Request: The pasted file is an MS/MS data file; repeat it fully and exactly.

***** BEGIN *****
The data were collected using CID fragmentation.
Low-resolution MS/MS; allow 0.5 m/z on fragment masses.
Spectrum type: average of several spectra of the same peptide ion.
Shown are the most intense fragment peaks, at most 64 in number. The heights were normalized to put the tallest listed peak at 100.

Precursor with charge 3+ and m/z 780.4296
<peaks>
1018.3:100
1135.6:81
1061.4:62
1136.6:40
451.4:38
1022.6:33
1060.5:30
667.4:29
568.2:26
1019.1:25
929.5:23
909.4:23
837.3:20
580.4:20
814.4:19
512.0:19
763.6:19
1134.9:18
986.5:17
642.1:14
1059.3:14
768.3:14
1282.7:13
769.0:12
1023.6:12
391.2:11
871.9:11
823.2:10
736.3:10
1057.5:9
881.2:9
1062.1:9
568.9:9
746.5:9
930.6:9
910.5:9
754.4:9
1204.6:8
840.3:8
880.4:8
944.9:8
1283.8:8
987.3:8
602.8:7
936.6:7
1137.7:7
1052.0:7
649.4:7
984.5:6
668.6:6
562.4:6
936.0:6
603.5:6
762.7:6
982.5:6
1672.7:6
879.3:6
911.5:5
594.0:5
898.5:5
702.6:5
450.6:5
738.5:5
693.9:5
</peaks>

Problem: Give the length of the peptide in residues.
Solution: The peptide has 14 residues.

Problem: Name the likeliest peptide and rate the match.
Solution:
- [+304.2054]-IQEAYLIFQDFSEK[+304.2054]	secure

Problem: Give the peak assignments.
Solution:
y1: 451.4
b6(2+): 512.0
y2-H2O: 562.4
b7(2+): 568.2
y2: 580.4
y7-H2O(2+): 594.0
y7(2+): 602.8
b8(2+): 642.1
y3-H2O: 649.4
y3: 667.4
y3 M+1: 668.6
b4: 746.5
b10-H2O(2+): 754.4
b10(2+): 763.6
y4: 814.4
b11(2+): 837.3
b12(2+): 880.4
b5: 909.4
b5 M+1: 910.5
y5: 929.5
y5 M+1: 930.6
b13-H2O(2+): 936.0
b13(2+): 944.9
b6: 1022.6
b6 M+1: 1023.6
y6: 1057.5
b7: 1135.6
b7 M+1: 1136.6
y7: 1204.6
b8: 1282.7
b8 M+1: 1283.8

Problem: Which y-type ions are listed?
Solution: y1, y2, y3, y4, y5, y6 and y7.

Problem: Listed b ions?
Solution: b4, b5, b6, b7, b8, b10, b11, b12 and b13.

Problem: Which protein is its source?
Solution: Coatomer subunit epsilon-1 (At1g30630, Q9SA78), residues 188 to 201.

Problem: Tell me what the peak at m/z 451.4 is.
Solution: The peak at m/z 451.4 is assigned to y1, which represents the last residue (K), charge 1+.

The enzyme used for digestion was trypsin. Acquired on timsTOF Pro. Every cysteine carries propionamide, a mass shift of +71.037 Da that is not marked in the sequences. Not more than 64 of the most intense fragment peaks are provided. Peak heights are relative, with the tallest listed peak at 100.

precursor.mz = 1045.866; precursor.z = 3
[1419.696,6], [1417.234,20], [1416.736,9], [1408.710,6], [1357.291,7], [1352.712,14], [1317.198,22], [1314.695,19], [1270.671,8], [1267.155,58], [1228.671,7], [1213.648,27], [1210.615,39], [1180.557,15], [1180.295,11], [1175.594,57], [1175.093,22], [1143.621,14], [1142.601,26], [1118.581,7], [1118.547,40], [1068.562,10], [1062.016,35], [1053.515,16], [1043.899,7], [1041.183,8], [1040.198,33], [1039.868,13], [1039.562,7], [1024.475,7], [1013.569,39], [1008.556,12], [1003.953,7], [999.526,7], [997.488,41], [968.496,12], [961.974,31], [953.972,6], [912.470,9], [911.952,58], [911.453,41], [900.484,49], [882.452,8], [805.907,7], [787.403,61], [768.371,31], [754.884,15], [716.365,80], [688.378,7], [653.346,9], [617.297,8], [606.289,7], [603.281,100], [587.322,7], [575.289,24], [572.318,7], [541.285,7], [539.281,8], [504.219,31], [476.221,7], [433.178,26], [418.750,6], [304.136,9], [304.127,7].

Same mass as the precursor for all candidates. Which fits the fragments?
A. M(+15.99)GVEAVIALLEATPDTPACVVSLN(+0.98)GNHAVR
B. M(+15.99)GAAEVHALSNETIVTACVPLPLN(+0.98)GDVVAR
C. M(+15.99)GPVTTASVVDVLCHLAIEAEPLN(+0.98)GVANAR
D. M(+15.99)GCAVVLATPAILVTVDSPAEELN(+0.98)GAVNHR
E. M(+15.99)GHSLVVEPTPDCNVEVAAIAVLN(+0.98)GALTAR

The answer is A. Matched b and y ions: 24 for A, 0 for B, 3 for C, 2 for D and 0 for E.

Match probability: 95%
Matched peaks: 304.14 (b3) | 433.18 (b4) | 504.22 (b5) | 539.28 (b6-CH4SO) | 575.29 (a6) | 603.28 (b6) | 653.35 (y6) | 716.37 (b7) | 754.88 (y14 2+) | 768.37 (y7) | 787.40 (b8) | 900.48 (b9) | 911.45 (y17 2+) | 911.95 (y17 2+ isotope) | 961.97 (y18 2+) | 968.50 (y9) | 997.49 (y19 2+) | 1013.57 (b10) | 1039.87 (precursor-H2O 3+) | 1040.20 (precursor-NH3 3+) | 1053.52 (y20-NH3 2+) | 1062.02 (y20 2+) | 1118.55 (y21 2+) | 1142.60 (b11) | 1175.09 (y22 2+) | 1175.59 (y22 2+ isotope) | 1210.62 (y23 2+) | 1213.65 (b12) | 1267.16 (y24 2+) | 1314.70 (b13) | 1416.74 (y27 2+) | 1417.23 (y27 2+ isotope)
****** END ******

The data were collected using CID fragmentation.
Low-resolution MS/MS; allow 0.5 m/z on fragment masses.
Spectrum type: average of several spectra of the same peptide ion.
Shown are the most intense fragment peaks, at most 64 in number. The heights were normalized to put the tallest listed peak at 100.

Precursor with charge 3+ and m/z 780.4296
<peaks>
1018.3:100
1135.6:81
1061.4:62
1136.6:40
451.4:38
1022.6:33
1060.5:30
667.4:29
568.2:26
1019.1:25
929.5:23
909.4:23
837.3:20
580.4:20
814.4:19
512.0:19
763.6:19
1134.9:18
986.5:17
642.1:14
1059.3:14
768.3:14
1282.7:13
769.0:12
1023.6:12
391.2:11
871.9:11
823.2:10
736.3:10
1057.5:9
881.2:9
1062.1:9
568.9:9
746.5:9
930.6:9
910.5:9
754.4:9
1204.6:8
840.3:8
880.4:8
944.9:8
1283.8:8
987.3:8
602.8:7
936.6:7
1137.7:7
1052.0:7
649.4:7
984.5:6
668.6:6
562.4:6
936.0:6
603.5:6
762.7:6
982.5:6
1672.7:6
879.3:6
911.5:5
594.0:5
898.5:5
702.6:5
450.6:5
738.5:5
693.9:5
</peaks>

Problem: Give the length of the peptide in residues.
Solution: The peptide has 14 residues.

Problem: Name the likeliest peptide and rate the match.
Solution:
- [+304.2054]-IQEAYLIFQDFSEK[+304.2054]	secure

Problem: Give the peak assignments.
Solution:
y1: 451.4
b6(2+): 512.0
y2-H2O: 562.4
b7(2+): 568.2
y2: 580.4
y7-H2O(2+): 594.0
y7(2+): 602.8
b8(2+): 642.1
y3-H2O: 649.4
y3: 667.4
y3 M+1: 668.6
b4: 746.5
b10-H2O(2+): 754.4
b10(2+): 763.6
y4: 814.4
b11(2+): 837.3
b12(2+): 880.4
b5: 909.4
b5 M+1: 910.5
y5: 929.5
y5 M+1: 930.6
b13-H2O(2+): 936.0
b13(2+): 944.9
b6: 1022.6
b6 M+1: 1023.6
y6: 1057.5
b7: 1135.6
b7 M+1: 1136.6
y7: 1204.6
b8: 1282.7
b8 M+1: 1283.8

Problem: Which y-type ions are listed?
Solution: y1, y2, y3, y4, y5, y6 and y7.

Problem: Listed b ions?
Solution: b4, b5, b6, b7, b8, b10, b11, b12 and b13.

Problem: Which protein is its source?
Solution: Coatomer subunit epsilon-1 (At1g30630, Q9SA78), residues 188 to 201.

Problem: Tell me what the peak at m/z 451.4 is.
Solution: The peak at m/z 451.4 is assigned to y1, which represents the last residue (K), charge 1+.

The enzyme used for digestion was trypsin. Acquired on timsTOF Pro. Every cysteine carries propionamide, a mass shift of +71.037 Da that is not marked in the sequences. Not more than 64 of the most intense fragment peaks are provided. Peak heights are relative, with the tallest listed peak at 100.

precursor.mz = 1045.866; precursor.z = 3
[1419.696,6], [1417.234,20], [1416.736,9], [1408.710,6], [1357.291,7], [1352.712,14], [1317.198,22], [1314.695,19], [1270.671,8], [1267.155,58], [1228.671,7], [1213.648,27], [1210.615,39], [1180.557,15], [1180.295,11], [1175.594,57], [1175.093,22], [1143.621,14], [1142.601,26], [1118.581,7], [1118.547,40], [1068.562,10], [1062.016,35], [1053.515,16], [1043.899,7], [1041.183,8], [1040.198,33], [1039.868,13], [1039.562,7], [1024.475,7], [1013.569,39], [1008.556,12], [1003.953,7], [999.526,7], [997.488,41], [968.496,12], [961.974,31], [953.972,6], [912.470,9], [911.952,58], [911.453,41], [900.484,49], [882.452,8], [805.907,7], [787.403,61], [768.371,31], [754.884,15], [716.365,80], [688.378,7], [653.346,9], [617.297,8], [606.289,7], [603.281,100], [587.322,7], [575.289,24], [572.318,7], [541.285,7], [539.281,8], [504.219,31], [476.221,7], [433.178,26], [418.750,6], [304.136,9], [304.127,7].

Same mass as the precursor for all candidates. Which fits the fragments?
A. M(+15.99)GVEAVIALLEATPDTPACVVSLN(+0.98)GNHAVR
B. M(+15.99)GAAEVHALSNETIVTACVPLPLN(+0.98)GDVVAR
C. M(+15.99)GPVTTASVVDVLCHLAIEAEPLN(+0.98)GVANAR
D. M(+15.99)GCAVVLATPAILVTVDSPAEELN(+0.98)GAVNHR
E. M(+15.99)GHSLVVEPTPDCNVEVAAIAVLN(+0.98)GALTAR

The answer is A. Matched b and y ions: 24 for A, 0 for B, 3 for C, 2 for D and 0 for E.

Match probability: 95%
Matched peaks: 304.14 (b3) | 433.18 (b4) | 504.22 (b5) | 539.28 (b6-CH4SO) | 575.29 (a6) | 603.28 (b6) | 653.35 (y6) | 716.37 (b7) | 754.88 (y14 2+) | 768.37 (y7) | 787.40 (b8) | 900.48 (b9) | 911.45 (y17 2+) | 911.95 (y17 2+ isotope) | 961.97 (y18 2+) | 968.50 (y9) | 997.49 (y19 2+) | 1013.57 (b10) | 1039.87 (precursor-H2O 3+) | 1040.20 (precursor-NH3 3+) | 1053.52 (y20-NH3 2+) | 1062.02 (y20 2+) | 1118.55 (y21 2+) | 1142.60 (b11) | 1175.09 (y22 2+) | 1175.59 (y22 2+ isotope) | 1210.62 (y23 2+) | 1213.65 (b12) | 1267.16 (y24 2+) | 1314.70 (b13) | 1416.74 (y27 2+) | 1417.23 (y27 2+ isotope)